Blog — April , 2018
The laminates for the deck beams are being rough cut on our bandsaw (above). The timber is heavy and awkward to manipulate even after it is resawn into manageable sizes.
The laminates are stacked in our drying shed.
A very few of the futtocks have too much shape for our oak stock, so they have to be laminated to accommodate the curves.
For the laminating, we use resorcinol glue, a formaldehyde-based glue introduced in the early 1940s. It has better UV and heat resistance than epoxies. While epoxy has been the “go to” glue in recent decades it is not always the best choice. We went with resorcinol because oak, with its high acidic and tannin content, resists epoxies. It is interesting to note that no glue was used when Cynara was constructed at Camper and Nicholson’s Gosport yard. Sealants made from tars, oils and lead compounds were used, along with various time-tested joinery and shipbuilding techniques to keep the components together (along with a lot of rivets, etc.) Glue is no substitute for good joinery, so we keep the use of glue to a minimum and use the same joinery techniques as when she was built. But glue does give us options, such as the laminated deck beams or plank repairs.
Now that the keel is straight and the lower frame pairs are fitted, frame replacement can move up the hull (above).
The frames are held against the old planking with temporary fasteners and the shape of the hull is constantly monitored.
The stern post and stern knee are painted with an underwater primer, and gaps, frayed surfaces, etc., are treated with liberal amounts of linseed oil and red lead. Even after these precautions are taken, the saturated timber moves as it dries—we just hope to slow the process until it is encapsulated with fresh timber and new bolts to hold it. Red lead putty is used because it dries slowly, and it will not have an adverse effect when the timber swells again. Using hard compounds like polyester resins or thickened epoxy would harden in the cracks and act like wedges as the timber swells, potentially expanding the cracks even further. A soft compound is needed, so we use the linseed oil putty with plenty of red lead powder. The paint will most be lost during the fairing process later on.
Preparing the stem for removal (above), and after it has been lowered to the floor (below).
Unfortunately, after the planking was released and the stem was revealed in its entirety, large cracks were appartent behind the plank ends and the centerline. There was also significant fresh water ingress at the top of the timber. There was a previous repair that replaced the stem head and the lower half of the stem had also been previously replaced. It was also significantly distorted, meaning the boat would always have a “bent nose.” We decided to remove it and replace it so as not to disrupt other work. It was a tough decision to make but . . .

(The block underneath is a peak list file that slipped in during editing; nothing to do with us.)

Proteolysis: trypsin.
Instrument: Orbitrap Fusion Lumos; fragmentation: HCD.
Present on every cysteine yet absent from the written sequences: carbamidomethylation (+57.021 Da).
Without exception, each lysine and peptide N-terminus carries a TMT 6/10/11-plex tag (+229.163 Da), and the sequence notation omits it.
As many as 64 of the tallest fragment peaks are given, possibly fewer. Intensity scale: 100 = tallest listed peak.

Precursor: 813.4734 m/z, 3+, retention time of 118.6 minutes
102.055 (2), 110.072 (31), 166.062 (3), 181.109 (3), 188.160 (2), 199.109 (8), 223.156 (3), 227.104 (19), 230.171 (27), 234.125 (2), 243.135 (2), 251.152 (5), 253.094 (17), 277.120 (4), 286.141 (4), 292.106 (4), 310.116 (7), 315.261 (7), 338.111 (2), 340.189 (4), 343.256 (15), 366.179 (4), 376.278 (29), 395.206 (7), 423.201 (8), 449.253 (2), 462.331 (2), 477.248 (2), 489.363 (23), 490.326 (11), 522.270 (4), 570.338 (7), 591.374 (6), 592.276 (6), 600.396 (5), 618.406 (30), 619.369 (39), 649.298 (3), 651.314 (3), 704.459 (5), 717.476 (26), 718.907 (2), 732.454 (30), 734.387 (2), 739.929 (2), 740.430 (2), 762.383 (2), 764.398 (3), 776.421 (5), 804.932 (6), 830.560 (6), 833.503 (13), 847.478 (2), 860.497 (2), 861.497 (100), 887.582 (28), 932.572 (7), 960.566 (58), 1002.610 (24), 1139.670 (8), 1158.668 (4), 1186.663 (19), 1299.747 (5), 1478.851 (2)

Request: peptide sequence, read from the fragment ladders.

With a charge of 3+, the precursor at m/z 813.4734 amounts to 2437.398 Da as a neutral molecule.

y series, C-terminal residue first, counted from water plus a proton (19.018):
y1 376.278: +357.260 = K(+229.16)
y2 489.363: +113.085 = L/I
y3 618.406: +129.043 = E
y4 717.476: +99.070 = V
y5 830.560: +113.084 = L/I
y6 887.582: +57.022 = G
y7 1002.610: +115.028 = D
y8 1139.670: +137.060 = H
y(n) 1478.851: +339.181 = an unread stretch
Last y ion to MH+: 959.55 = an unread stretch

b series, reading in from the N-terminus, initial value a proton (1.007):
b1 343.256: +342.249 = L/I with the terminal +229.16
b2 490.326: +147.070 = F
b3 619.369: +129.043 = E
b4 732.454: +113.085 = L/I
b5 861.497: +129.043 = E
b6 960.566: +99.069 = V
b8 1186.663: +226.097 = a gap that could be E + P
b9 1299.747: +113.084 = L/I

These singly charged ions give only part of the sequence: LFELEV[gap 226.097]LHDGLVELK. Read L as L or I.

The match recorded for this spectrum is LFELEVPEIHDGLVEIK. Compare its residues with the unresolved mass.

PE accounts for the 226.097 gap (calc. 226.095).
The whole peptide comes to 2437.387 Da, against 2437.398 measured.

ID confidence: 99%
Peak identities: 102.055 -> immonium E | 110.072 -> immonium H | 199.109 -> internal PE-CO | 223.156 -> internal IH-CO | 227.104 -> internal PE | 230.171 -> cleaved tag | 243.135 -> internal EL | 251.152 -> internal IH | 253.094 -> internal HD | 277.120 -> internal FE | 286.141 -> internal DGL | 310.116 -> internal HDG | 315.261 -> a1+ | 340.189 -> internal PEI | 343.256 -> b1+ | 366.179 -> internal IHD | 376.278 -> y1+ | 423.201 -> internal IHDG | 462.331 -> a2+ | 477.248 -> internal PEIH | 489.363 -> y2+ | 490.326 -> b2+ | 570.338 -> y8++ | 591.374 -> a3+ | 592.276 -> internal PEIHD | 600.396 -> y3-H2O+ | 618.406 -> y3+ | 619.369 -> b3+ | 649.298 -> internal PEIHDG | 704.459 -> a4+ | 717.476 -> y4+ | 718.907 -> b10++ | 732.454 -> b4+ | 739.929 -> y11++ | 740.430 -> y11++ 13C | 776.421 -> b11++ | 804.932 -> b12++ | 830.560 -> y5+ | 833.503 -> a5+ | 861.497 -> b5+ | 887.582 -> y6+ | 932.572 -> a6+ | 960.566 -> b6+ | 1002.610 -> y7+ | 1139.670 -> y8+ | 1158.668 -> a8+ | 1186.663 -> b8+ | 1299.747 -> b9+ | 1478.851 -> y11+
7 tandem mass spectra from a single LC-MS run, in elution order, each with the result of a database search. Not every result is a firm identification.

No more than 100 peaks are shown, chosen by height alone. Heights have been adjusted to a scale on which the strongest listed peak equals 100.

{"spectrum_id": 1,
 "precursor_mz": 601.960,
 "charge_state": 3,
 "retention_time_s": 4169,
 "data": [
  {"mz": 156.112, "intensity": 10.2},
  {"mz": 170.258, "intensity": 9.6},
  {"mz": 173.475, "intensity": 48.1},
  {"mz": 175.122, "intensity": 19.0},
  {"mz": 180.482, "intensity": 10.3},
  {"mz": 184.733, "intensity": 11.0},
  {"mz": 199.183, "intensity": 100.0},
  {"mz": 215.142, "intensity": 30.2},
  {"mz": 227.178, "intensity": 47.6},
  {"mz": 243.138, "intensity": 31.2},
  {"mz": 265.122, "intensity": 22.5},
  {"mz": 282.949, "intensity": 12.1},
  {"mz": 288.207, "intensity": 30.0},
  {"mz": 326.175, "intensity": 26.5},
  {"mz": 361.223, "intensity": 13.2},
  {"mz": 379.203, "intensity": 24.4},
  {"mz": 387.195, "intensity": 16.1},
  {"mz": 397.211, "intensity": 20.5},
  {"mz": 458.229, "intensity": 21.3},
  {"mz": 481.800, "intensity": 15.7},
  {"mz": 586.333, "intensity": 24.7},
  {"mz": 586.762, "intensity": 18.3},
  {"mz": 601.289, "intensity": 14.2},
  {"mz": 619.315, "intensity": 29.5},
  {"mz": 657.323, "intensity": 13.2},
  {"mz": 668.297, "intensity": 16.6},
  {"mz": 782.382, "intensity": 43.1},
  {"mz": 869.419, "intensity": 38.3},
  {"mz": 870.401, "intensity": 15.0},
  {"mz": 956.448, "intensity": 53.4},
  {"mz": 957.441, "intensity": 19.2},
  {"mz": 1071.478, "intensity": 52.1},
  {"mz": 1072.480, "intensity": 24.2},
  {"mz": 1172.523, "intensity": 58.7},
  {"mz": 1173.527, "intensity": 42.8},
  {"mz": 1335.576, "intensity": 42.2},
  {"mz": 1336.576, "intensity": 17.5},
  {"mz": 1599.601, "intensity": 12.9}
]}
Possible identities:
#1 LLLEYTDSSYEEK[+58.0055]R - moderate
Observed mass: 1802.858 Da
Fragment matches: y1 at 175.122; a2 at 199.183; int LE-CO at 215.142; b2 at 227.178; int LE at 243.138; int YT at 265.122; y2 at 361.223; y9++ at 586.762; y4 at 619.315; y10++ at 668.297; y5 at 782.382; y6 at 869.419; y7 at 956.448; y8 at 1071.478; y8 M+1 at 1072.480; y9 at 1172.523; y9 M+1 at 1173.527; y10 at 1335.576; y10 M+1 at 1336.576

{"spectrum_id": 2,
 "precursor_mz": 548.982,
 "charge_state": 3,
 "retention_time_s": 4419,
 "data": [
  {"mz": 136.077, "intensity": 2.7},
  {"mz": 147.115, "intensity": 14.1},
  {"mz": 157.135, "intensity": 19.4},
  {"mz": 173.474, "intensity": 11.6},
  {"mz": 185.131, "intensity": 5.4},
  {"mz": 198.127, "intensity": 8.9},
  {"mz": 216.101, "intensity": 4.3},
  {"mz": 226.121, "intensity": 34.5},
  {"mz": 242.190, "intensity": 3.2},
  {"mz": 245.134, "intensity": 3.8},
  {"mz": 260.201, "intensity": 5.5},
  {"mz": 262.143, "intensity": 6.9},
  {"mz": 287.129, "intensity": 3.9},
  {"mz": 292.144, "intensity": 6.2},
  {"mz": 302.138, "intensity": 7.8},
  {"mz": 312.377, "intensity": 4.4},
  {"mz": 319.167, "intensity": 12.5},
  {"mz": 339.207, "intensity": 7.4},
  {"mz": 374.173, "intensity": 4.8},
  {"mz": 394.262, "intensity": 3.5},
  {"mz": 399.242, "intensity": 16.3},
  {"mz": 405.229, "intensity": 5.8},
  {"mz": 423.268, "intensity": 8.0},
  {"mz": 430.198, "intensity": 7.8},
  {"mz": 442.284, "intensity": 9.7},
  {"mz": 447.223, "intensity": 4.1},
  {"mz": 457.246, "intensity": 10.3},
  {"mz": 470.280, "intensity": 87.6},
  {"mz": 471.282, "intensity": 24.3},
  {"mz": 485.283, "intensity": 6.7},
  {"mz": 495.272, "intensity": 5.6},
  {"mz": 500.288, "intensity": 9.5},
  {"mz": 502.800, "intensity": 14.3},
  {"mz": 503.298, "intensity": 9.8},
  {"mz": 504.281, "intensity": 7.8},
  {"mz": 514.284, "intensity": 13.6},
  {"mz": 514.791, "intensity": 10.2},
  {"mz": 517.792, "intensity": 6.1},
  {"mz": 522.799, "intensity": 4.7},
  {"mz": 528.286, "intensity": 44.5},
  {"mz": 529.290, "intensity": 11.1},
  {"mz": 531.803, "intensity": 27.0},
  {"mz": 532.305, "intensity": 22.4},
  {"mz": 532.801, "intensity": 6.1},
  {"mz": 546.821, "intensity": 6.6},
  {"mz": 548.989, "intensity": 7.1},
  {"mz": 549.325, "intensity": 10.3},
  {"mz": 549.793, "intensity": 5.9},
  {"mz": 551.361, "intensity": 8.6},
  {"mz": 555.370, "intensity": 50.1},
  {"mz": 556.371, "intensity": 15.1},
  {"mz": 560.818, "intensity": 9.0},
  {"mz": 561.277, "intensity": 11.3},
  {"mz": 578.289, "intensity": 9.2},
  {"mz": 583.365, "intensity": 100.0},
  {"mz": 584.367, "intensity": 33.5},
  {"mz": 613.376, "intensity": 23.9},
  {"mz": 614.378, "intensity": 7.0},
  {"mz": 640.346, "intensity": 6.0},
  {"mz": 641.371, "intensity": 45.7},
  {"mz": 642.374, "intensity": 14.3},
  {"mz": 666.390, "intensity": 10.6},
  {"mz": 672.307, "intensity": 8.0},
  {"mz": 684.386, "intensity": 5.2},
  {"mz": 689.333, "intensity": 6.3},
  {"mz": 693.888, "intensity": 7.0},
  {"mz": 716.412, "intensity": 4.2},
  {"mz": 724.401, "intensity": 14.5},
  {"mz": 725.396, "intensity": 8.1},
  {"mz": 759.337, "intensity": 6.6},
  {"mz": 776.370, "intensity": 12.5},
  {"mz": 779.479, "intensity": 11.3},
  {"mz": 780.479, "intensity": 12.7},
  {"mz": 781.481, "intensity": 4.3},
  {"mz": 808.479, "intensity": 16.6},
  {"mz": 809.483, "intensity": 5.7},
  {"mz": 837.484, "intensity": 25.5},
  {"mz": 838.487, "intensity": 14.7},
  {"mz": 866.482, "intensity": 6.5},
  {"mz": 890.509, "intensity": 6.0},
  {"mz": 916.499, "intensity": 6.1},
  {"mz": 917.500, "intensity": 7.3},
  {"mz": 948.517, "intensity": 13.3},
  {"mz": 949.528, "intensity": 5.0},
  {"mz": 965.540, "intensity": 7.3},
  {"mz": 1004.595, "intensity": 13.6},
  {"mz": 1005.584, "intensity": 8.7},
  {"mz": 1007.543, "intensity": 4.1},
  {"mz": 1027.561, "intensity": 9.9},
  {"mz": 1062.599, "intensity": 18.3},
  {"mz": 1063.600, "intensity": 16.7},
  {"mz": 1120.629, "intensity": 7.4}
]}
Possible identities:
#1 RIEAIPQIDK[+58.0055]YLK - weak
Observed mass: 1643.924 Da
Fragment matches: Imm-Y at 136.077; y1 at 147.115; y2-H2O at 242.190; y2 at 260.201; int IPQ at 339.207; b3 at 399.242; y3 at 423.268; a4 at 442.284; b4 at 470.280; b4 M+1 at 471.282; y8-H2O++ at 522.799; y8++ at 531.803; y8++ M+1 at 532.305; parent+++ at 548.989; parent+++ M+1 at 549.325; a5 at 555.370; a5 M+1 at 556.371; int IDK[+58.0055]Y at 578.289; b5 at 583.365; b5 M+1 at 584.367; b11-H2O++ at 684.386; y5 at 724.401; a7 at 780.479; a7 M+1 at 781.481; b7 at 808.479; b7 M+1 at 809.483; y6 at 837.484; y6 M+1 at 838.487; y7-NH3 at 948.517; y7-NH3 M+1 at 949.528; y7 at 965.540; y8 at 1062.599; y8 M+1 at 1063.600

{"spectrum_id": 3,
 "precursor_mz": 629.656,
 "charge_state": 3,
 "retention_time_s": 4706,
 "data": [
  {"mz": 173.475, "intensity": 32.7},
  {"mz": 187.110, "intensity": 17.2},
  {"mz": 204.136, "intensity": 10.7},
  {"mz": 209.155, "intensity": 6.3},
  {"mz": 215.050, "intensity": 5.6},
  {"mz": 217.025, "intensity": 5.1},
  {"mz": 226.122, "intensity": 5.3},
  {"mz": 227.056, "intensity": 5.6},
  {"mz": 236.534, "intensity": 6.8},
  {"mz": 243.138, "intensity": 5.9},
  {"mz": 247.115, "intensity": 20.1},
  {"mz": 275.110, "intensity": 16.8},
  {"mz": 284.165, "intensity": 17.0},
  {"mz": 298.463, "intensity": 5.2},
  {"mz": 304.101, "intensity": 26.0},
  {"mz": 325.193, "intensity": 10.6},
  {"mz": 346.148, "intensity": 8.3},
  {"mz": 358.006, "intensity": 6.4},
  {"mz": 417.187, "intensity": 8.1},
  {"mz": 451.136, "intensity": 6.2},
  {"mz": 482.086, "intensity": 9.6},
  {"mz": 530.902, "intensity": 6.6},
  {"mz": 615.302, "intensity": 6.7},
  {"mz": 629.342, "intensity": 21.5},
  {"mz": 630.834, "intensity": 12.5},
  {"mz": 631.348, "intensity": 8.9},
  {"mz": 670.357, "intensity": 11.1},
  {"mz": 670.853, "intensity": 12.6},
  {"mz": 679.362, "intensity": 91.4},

The heavy oak stem section was moved to the joinery tent where the new section would be made.
The stem issue had not been anticipated, and such a large and complicated part could not be produced from our oak stock. The long sweeping curve would have to be cut from equally curved wood, hand selected from a whole oak tree. Instead, this was going to have to be laminated in locally sourced timber. The lower section that had previously been replaced had been done in iroko and this seemed like a sensible choice. Iroko would be equally strong, if not stronger as the laminations would follow the long curve and leave no short grain. The stem was drawn full size on the joinery floor and a jig was built to bend the laminates over during the gluing process.
Now that all the lower frame pairs had been fitted and fastened we were in a position to fit the original garboard strakes. The individual planks had been cleaned and repaired it was a good sight to see them refitted and bedded in copious amounts of red lead putty, locking all the frame ends in place.
The engine room bulkhead was sand blasted by Sawamura, who was concerned by its condition. Paul thought that much of it could be retained, with the bad parts removed and cut away in sections with new parts welded. Sawamura preferred to replace the whole bulkhead and after the cost was calculated to be the same, that was the final decision. Sometimes authenticity has to be sacrificed, but building a new one would not be simple. . . .
The web frames that are situated at the main mast and just after the main mast (above) were also sandblasted along with the floors and knees (below) that were good enough to reuse.
With the stem removed, Cynara was looking very fragile.